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Honeywell Begins Flight Tests Of New 13-Inch UAV

Honeywell announced last Thursday that it has begun flight testing a new 13-inch autonomous surveillance aircraft that a foot soldier can carry on his back.

"The flight tests are demonstrating that this aircraft performs as designed and will provide intelligence on enemy activity without risking the lives of human pilots or ground reconnaissance teams," said Vaughn Fulton, Honeywell Unmanned Aerial Systems Program Manager.

Honeywell is developing the aircraft, called the Micro Air Vehicle (MAV), for the Defense Advanced Research Projects Agency (DARPA) as part of its Advanced Concept Technology Demonstration (ACTD) program.

Flight tests will continue through March at Honeywell's facility in Albuquerque. In April, Honeywell will begin delivery of prototype systems to the Army for initial experimentation.

Called a ducted fan air vehicle, the MAV flies like a helicopter, using a propeller that draws in air through a duct to provide lift. The MAV's propeller is enclosed in the duct and is driven by a gasoline engine.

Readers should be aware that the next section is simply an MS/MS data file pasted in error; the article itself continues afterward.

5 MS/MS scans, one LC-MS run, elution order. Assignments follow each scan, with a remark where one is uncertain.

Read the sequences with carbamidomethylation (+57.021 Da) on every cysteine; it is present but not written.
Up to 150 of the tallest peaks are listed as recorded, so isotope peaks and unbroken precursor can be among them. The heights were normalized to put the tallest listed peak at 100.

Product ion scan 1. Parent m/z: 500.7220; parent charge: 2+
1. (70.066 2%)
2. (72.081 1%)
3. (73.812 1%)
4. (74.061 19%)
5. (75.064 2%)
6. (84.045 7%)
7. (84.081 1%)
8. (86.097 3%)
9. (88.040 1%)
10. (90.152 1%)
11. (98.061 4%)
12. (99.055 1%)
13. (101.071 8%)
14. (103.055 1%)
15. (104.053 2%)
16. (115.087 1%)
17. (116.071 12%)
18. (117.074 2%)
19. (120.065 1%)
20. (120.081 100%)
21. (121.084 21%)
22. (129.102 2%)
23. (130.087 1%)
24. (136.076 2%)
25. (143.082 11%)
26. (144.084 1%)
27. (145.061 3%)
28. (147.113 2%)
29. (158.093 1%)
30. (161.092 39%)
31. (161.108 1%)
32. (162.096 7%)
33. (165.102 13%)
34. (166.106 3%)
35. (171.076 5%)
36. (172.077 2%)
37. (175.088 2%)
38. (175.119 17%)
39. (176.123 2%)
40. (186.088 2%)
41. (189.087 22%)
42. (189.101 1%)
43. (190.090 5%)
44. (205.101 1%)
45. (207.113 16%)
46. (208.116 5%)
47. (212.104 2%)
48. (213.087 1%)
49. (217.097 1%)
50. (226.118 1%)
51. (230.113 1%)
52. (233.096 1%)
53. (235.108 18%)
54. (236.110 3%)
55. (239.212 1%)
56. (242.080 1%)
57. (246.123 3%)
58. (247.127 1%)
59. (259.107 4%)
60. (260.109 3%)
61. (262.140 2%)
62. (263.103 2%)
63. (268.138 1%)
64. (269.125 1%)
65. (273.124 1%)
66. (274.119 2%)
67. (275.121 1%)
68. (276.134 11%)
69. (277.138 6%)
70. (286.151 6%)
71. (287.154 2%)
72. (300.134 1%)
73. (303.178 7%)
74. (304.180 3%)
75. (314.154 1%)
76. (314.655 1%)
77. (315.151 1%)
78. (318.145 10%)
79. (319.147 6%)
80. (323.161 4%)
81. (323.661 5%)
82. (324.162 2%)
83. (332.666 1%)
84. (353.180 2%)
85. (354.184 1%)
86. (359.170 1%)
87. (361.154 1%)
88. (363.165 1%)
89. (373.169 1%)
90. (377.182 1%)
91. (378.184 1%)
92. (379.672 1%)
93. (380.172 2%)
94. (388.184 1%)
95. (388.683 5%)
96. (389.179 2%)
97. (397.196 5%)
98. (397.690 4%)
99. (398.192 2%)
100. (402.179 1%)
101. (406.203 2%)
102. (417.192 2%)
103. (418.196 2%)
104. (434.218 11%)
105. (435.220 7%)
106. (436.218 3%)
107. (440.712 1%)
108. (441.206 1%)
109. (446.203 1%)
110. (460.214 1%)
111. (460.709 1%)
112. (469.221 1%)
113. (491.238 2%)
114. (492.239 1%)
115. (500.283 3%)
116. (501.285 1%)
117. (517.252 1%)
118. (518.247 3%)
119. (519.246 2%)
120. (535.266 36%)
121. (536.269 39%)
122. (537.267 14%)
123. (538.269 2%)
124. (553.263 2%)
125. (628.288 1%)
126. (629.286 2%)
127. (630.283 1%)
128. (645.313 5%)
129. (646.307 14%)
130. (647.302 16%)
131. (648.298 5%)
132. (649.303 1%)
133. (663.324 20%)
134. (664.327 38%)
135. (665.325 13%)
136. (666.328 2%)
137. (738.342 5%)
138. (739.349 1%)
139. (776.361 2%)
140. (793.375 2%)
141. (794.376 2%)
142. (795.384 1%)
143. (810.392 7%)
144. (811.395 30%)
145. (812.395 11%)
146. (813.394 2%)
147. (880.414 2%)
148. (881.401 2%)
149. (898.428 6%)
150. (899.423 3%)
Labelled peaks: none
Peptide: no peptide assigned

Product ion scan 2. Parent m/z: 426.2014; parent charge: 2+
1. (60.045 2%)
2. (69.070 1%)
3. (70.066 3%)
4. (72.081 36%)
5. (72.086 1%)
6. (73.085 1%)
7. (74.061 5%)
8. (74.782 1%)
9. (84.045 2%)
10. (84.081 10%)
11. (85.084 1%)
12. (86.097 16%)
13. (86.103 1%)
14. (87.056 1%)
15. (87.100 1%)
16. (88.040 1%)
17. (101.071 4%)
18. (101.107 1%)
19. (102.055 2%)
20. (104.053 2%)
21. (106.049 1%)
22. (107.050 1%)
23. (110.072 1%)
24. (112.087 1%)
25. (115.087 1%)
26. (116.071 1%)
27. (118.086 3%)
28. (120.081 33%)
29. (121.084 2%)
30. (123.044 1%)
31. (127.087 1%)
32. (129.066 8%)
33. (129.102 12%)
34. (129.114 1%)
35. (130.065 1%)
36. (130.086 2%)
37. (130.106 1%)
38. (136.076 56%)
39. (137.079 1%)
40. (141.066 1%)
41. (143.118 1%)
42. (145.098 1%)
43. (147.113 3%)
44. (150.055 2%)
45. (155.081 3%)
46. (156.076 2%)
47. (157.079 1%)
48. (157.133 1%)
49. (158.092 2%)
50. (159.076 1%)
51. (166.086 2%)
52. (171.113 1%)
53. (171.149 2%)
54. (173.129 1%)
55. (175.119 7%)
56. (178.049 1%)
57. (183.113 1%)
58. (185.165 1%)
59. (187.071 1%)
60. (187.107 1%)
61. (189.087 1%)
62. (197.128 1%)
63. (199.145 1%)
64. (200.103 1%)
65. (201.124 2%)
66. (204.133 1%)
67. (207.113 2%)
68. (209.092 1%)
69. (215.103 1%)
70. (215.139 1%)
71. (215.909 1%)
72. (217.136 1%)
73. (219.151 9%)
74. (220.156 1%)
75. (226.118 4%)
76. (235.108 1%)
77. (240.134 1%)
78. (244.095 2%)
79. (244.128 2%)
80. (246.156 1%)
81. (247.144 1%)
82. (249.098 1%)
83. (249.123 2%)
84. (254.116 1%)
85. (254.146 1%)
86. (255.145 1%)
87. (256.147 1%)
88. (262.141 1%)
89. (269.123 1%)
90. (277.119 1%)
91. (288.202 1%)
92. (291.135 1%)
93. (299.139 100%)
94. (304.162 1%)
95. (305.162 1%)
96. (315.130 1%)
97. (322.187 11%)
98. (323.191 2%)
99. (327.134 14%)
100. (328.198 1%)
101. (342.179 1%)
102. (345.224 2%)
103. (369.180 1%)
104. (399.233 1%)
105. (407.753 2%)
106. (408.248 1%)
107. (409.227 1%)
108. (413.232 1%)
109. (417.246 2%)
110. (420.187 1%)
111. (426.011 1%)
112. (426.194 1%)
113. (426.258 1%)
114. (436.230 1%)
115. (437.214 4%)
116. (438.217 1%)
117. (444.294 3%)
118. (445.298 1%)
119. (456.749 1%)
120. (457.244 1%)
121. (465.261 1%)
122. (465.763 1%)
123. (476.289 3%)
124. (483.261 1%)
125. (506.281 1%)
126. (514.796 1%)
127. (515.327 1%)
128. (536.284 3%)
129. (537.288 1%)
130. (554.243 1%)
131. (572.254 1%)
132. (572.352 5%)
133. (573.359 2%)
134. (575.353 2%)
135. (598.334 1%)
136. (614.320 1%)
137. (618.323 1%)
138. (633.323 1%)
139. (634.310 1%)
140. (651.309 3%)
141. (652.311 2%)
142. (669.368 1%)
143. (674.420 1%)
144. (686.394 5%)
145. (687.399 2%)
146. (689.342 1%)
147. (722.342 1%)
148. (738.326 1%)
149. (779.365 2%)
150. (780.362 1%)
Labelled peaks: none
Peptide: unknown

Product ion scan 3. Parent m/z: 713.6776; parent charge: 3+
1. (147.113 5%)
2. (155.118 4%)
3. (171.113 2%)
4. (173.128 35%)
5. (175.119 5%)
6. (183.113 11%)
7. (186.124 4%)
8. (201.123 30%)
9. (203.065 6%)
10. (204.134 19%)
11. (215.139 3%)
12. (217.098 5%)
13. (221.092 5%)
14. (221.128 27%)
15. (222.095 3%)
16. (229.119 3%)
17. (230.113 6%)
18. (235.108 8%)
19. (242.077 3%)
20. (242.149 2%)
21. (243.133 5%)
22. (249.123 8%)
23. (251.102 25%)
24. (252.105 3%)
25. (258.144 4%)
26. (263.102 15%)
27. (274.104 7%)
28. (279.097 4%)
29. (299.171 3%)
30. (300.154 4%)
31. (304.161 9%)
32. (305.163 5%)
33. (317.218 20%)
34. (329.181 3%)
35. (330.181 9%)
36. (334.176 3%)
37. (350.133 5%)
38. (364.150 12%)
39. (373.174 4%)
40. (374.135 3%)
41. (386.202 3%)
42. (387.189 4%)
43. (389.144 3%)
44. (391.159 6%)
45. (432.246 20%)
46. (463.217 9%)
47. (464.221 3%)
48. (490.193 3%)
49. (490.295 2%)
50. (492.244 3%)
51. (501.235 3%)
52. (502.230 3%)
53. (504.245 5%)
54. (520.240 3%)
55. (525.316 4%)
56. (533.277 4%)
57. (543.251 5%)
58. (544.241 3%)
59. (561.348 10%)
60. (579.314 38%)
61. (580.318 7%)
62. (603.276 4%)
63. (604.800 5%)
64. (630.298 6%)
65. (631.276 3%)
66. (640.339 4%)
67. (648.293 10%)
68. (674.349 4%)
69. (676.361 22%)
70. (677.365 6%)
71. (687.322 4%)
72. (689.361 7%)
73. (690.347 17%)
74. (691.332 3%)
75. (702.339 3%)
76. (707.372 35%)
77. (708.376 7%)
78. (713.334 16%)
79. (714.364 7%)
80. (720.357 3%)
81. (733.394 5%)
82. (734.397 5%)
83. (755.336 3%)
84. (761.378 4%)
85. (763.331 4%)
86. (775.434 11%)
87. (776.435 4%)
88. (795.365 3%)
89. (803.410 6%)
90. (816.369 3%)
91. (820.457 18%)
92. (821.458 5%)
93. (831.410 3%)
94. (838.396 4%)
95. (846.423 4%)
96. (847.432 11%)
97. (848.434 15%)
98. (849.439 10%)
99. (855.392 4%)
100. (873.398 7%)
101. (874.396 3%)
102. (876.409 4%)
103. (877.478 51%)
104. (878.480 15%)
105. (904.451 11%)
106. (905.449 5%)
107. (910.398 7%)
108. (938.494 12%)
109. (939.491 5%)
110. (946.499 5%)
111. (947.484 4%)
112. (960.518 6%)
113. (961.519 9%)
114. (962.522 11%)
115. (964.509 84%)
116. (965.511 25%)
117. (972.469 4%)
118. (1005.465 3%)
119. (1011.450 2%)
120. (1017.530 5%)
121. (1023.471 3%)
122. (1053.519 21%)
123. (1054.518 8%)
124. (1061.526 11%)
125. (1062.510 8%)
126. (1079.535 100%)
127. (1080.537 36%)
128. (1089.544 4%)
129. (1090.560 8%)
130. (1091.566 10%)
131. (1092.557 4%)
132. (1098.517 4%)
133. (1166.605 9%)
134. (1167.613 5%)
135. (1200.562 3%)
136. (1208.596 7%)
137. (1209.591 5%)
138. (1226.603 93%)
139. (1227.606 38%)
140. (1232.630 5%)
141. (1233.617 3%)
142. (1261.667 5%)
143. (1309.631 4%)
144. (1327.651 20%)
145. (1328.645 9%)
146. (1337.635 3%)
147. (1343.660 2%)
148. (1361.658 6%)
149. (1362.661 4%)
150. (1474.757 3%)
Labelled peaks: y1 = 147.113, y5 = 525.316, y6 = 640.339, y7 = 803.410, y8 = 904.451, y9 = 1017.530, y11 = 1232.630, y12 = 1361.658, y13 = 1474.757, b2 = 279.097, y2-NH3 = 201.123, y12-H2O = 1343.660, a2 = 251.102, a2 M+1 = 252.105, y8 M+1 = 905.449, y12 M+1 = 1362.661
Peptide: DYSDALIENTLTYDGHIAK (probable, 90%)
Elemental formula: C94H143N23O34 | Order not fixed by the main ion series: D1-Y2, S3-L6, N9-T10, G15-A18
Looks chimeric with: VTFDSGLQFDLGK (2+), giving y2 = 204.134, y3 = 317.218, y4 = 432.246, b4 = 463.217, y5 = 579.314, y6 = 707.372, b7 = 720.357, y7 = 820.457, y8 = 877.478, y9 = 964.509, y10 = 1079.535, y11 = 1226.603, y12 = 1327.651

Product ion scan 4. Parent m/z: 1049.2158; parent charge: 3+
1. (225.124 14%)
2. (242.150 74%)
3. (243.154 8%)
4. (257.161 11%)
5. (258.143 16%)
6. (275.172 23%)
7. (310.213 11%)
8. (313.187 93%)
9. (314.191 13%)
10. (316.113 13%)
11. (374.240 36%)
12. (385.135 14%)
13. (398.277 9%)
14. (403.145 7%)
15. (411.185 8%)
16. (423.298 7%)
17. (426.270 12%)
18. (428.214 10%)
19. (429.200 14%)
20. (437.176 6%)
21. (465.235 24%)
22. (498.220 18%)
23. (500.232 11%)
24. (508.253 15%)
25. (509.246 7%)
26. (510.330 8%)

A heavy fuel engine variant of the MAV will be available in 2006. The MAV is controlled using Honeywell's micro-electrical mechanical systems (MEMS) electronic sensor technology.

The micro air vehicle may become part of the U.S. Army's Future Combat Systems program as the "hover and stare" Class I Unmanned Aerial Vehicle System.

Honeywell is the prime contractor developing the MAV along with subcontractors AAI Corp. for the airframe, AVID for modeling and simulation, and Techsburg for testing and acoustics.

Last month, DARPA awarded this team a contract to develop the OAV II, a larger air vehicle to gather and transmit battlefield data.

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